Back in the day, people used the term “moonlighting” to describe second jobs that typically were done at night, after the regular workday. Today, those jobs are usually called side hustles. Some people are finding ways to increase their side hustle earnings through a strategy called side hustle stacking.
Keep reading to learn how to maximize your income by stacking your hustles.
What Is a Side Hustle Stack?
A side hustle stack is a combination, or stack, of different side hustles that boost your earning potential. While side hustlers have been stacking for years, the term is a relatively new one that has become popular on platforms like YouTube and TikTok — not to mention Side Hustle Stack, the massive earning-opportunities database that helped popularize the term.
You can create a side hustle stack by working two or more unrelated side hustles or by creating two or more streams of income from a single side hustle or category of side hustle.
An example of the latter is ridesharing. An Uber driver might increase their earnings by also driving for Lyft, and perhaps even a delivery service such as DoorDash. By working all three platforms at the same time, the driver uses down time between Uber rides to earn more money.
How To Build a Side Hustle Stack
Building a side hustle stack can be easy when you research and get creative with your skills and products. By knowing what works for you, you can build numerous stacking opportunities and reliable income streams. Here are four steps to help you get started.
1. Find Your First Side Hustle
A stack starts from one side hustle. Your priority is to find your first side hustle based on your skills and what you like to do. Many factors influence the choice of your side hustle, but the main ones are your:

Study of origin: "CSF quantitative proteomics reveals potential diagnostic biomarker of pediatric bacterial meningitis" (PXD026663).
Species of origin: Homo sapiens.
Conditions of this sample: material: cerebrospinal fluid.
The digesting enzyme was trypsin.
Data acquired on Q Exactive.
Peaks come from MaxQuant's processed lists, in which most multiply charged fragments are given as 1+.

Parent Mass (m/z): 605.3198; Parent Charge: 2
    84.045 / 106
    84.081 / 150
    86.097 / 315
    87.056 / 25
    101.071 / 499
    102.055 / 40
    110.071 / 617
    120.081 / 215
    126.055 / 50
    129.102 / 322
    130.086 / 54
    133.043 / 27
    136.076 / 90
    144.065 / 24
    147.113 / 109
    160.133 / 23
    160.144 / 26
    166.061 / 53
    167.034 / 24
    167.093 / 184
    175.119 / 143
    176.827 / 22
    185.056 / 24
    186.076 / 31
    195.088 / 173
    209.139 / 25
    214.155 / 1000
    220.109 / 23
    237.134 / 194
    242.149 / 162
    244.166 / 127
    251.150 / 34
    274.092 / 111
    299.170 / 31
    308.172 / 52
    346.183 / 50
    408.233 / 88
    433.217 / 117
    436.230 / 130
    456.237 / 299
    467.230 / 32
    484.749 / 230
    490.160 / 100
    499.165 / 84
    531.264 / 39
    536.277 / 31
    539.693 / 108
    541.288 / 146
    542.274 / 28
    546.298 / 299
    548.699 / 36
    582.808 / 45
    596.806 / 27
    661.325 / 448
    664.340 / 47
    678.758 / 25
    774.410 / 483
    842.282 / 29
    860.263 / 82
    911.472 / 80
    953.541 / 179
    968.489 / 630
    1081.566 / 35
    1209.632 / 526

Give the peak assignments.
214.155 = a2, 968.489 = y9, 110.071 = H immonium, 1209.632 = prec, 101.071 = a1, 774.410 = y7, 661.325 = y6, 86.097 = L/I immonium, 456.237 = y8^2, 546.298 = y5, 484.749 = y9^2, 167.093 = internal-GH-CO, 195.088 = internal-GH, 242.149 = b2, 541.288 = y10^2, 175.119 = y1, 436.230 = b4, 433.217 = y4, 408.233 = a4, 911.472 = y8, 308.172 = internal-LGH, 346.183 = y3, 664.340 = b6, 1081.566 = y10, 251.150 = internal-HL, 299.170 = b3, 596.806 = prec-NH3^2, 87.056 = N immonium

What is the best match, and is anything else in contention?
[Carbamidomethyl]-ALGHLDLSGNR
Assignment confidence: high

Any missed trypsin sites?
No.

And, of course, it should have the potential for at least one additional stream of income.
2. Make a Plan
Now that you know what you want to do, it’s time to figure out how to do it. Map out your vision for the initial hustle, setting realistic goals and a timeline for achieving them. Then come up with a task list for executing your primary idea. If, for example, you select raking and mowing lawns as your primary hustle, you might list the following to get started:
- Create a Facebook page for your services.
- Sign up on Fiverr, TaskRabbit and other freelance platforms where you might find opportunities.
- Make flyers to hand out in your neighborhood.
- Buy the equipment you need to get started.
3. Take Deliberate Action
Be consistent in your efforts until you build a habit around the pursuit of your hustle. When your first side hustle is thriving, you can implement your ideas to make your side hustle stack from your main gig.
4. Borrow Inspiration From Successful Side Hustlers and Online Creators
You can model them and create something unique and similar. If you can find a mentor doing what you want to achieve one day, follow them and learn as much as you can from them. Most importantly, be keen to know how they have built their side hustle stacks and see if you can apply them in your situation. Look at your mentor’s: